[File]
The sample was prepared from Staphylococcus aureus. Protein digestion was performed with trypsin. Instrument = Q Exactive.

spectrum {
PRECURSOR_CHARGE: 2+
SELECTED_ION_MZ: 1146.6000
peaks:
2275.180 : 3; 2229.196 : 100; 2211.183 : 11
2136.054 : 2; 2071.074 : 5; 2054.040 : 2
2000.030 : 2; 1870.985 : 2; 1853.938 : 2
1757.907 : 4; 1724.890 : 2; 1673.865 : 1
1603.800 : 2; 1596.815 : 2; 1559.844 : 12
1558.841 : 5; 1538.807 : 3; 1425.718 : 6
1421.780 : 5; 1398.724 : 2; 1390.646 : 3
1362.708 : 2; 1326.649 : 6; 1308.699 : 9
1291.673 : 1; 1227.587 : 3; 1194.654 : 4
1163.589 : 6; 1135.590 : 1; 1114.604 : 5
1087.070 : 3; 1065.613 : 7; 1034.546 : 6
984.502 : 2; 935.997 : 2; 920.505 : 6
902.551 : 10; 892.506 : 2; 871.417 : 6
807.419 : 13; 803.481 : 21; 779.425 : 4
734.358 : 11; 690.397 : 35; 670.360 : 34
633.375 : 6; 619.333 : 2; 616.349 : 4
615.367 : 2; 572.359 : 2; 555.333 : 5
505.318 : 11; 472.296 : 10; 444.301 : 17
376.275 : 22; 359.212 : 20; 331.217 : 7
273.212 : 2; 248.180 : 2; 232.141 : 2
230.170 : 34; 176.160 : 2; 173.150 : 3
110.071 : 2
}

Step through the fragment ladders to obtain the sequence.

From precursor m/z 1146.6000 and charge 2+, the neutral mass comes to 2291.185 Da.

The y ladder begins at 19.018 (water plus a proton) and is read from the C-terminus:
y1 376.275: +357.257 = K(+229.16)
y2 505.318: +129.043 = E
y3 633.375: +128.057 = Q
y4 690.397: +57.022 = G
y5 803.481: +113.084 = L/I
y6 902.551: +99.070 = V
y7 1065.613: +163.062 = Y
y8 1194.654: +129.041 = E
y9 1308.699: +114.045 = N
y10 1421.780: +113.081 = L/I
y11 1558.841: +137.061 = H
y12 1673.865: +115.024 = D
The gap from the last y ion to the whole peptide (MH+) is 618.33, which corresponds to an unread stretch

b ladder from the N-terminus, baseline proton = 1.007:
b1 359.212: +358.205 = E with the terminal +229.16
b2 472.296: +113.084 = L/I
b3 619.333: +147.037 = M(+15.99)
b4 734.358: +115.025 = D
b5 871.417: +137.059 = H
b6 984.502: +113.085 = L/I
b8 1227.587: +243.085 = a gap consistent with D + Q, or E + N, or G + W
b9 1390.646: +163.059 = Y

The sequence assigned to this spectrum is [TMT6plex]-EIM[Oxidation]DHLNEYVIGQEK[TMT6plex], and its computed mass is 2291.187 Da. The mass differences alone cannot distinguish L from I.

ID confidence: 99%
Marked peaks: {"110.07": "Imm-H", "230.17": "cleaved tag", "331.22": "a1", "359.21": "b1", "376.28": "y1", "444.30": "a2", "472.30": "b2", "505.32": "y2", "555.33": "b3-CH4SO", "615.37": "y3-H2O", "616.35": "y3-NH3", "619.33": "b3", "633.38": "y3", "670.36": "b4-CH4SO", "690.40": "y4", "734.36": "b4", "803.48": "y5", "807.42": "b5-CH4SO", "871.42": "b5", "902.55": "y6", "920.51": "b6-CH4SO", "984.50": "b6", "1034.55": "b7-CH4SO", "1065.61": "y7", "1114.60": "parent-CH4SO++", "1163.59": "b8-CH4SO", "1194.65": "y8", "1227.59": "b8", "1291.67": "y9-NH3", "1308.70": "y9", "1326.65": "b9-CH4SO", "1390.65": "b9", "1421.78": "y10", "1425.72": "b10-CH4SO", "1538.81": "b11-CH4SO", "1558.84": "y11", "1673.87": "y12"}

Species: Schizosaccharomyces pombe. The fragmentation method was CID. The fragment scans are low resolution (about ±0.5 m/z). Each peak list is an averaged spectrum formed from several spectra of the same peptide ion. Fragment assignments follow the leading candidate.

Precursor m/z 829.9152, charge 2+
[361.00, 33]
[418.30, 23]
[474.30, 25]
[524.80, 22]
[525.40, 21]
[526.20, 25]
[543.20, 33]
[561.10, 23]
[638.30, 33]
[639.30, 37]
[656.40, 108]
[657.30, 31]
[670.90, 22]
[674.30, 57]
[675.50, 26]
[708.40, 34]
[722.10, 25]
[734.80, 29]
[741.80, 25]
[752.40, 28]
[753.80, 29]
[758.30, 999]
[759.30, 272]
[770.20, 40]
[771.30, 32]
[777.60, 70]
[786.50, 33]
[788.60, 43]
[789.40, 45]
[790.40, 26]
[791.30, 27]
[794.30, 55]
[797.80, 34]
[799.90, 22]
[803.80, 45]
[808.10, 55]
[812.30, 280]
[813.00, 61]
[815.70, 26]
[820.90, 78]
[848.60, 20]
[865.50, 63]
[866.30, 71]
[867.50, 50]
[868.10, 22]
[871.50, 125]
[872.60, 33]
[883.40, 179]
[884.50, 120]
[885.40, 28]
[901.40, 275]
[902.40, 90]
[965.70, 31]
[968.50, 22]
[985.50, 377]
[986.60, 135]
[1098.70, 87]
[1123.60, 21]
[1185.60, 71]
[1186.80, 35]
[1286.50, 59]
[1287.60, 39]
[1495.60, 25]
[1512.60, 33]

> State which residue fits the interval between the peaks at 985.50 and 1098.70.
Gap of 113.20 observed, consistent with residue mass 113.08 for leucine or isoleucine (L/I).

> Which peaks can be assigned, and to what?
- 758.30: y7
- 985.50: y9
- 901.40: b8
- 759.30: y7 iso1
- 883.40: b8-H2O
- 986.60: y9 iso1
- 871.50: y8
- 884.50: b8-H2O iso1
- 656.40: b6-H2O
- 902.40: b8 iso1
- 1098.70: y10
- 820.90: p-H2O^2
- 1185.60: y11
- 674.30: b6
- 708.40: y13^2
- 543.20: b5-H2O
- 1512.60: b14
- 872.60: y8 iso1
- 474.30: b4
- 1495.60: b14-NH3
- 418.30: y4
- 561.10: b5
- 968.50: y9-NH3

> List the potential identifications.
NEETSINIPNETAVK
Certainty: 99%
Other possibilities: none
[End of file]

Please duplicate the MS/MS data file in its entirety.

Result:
The sample was prepared from Staphylococcus aureus. Protein digestion was performed with trypsin. Instrument = Q Exactive.

spectrum {
PRECURSOR_CHARGE: 2+
SELECTED_ION_MZ: 1146.6000
peaks:
2275.180 : 3; 2229.196 : 100; 2211.183 : 11
2136.054 : 2; 2071.074 : 5; 2054.040 : 2
2000.030 : 2; 1870.985 : 2; 1853.938 : 2
1757.907 : 4; 1724.890 : 2; 1673.865 : 1
1603.800 : 2; 1596.815 : 2; 1559.844 : 12
1558.841 : 5; 1538.807 : 3; 1425.718 : 6
1421.780 : 5; 1398.724 : 2; 1390.646 : 3
1362.708 : 2; 1326.649 : 6; 1308.699 : 9
1291.673 : 1; 1227.587 : 3; 1194.654 : 4
1163.589 : 6; 1135.590 : 1; 1114.604 : 5
1087.070 : 3; 1065.613 : 7; 1034.546 : 6
984.502 : 2; 935.997 : 2; 920.505 : 6
902.551 : 10; 892.506 : 2; 871.417 : 6
807.419 : 13; 803.481 : 21; 779.425 : 4
734.358 : 11; 690.397 : 35; 670.360 : 34
633.375 : 6; 619.333 : 2; 616.349 : 4
615.367 : 2; 572.359 : 2; 555.333 : 5
505.318 : 11; 472.296 : 10; 444.301 : 17
376.275 : 22; 359.212 : 20; 331.217 : 7
273.212 : 2; 248.180 : 2; 232.141 : 2
230.170 : 34; 176.160 : 2; 173.150 : 3
110.071 : 2
}

Step through the fragment ladders to obtain the sequence.

From precursor m/z 1146.6000 and charge 2+, the neutral mass comes to 2291.185 Da.

The y ladder begins at 19.018 (water plus a proton) and is read from the C-terminus:
y1 376.275: +357.257 = K(+229.16)
y2 505.318: +129.043 = E
y3 633.375: +128.057 = Q
y4 690.397: +57.022 = G
y5 803.481: +113.084 = L/I
y6 902.551: +99.070 = V
y7 1065.613: +163.062 = Y
y8 1194.654: +129.041 = E
y9 1308.699: +114.045 = N
y10 1421.780: +113.081 = L/I
y11 1558.841: +137.061 = H
y12 1673.865: +115.024 = D
The gap from the last y ion to the whole peptide (MH+) is 618.33, which corresponds to an unread stretch

b ladder from the N-terminus, baseline proton = 1.007:
b1 359.212: +358.205 = E with the terminal +229.16
b2 472.296: +113.084 = L/I
b3 619.333: +147.037 = M(+15.99)
b4 734.358: +115.025 = D
b5 871.417: +137.059 = H
b6 984.502: +113.085 = L/I
b8 1227.587: +243.085 = a gap consistent with D + Q, or E + N, or G + W
b9 1390.646: +163.059 = Y

The sequence assigned to this spectrum is [TMT6plex]-EIM[Oxidation]DHLNEYVIGQEK[TMT6plex], and its computed mass is 2291.187 Da. The mass differences alone cannot distinguish L from I.

ID confidence: 99%
Marked peaks: {"110.07": "Imm-H", "230.17": "cleaved tag", "331.22": "a1", "359.21": "b1", "376.28": "y1", "444.30": "a2", "472.30": "b2", "505.32": "y2", "555.33": "b3-CH4SO", "615.37": "y3-H2O", "616.35": "y3-NH3", "619.33": "b3", "633.38": "y3", "670.36": "b4-CH4SO", "690.40": "y4", "734.36": "b4", "803.48": "y5", "807.42": "b5-CH4SO", "871.42": "b5", "902.55": "y6", "920.51": "b6-CH4SO", "984.50": "b6", "1034.55": "b7-CH4SO", "1065.61": "y7", "1114.60": "parent-CH4SO++", "1163.59": "b8-CH4SO", "1194.65": "y8", "1227.59": "b8", "1291.67": "y9-NH3", "1308.70": "y9", "1326.65": "b9-CH4SO", "1390.65": "b9", "1421.78": "y10", "1425.72": "b10-CH4SO", "1538.81": "b11-CH4SO", "1558.84": "y11", "1673.87": "y12"}

Species: Schizosaccharomyces pombe. The fragmentation method was CID. The fragment scans are low resolution (about ±0.5 m/z). Each peak list is an averaged spectrum formed from several spectra of the same peptide ion. Fragment assignments follow the leading candidate.

Precursor m/z 829.9152, charge 2+
[361.00, 33]
[418.30, 23]
[474.30, 25]
[524.80, 22]
[525.40, 21]
[526.20, 25]
[543.20, 33]
[561.10, 23]
[638.30, 33]
[639.30, 37]
[656.40, 108]
[657.30, 31]
[670.90, 22]
[674.30, 57]
[675.50, 26]
[708.40, 34]
[722.10, 25]
[734.80, 29]
[741.80, 25]
[752.40, 28]
[753.80, 29]
[758.30, 999]
[759.30, 272]
[770.20, 40]
[771.30, 32]
[777.60, 70]
[786.50, 33]
[788.60, 43]
[789.40, 45]
[790.40, 26]
[791.30, 27]
[794.30, 55]
[797.80, 34]
[799.90, 22]
[803.80, 45]
[808.10, 55]
[812.30, 280]
[813.00, 61]
[815.70, 26]
[820.90, 78]
[848.60, 20]
[865.50, 63]
[866.30, 71]
[867.50, 50]
[868.10, 22]
[871.50, 125]
[872.60, 33]
[883.40, 179]
[884.50, 120]
[885.40, 28]
[901.40, 275]
[902.40, 90]
[965.70, 31]
[968.50, 22]
[985.50, 377]
[986.60, 135]
[1098.70, 87]
[1123.60, 21]
[1185.60, 71]
[1186.80, 35]
[1286.50, 59]
[1287.60, 39]
[1495.60, 25]
[1512.60, 33]

> State which residue fits the interval between the peaks at 985.50 and 1098.70.
Gap of 113.20 observed, consistent with residue mass 113.08 for leucine or isoleucine (L/I).

> Which peaks can be assigned, and to what?
- 758.30: y7
- 985.50: y9
- 901.40: b8
- 759.30: y7 iso1
- 883.40: b8-H2O
- 986.60: y9 iso1
- 871.50: y8
- 884.50: b8-H2O iso1
- 656.40: b6-H2O
- 902.40: b8 iso1
- 1098.70: y10
- 820.90: p-H2O^2
- 1185.60: y11
- 674.30: b6
- 708.40: y13^2
- 543.20: b5-H2O
- 1512.60: b14
- 872.60: y8 iso1
- 474.30: b4
- 1495.60: b14-NH3
- 418.30: y4
- 561.10: b5
- 968.50: y9-NH3

> List the potential identifications.
NEETSINIPNETAVK
Certainty: 99%
Other possibilities: none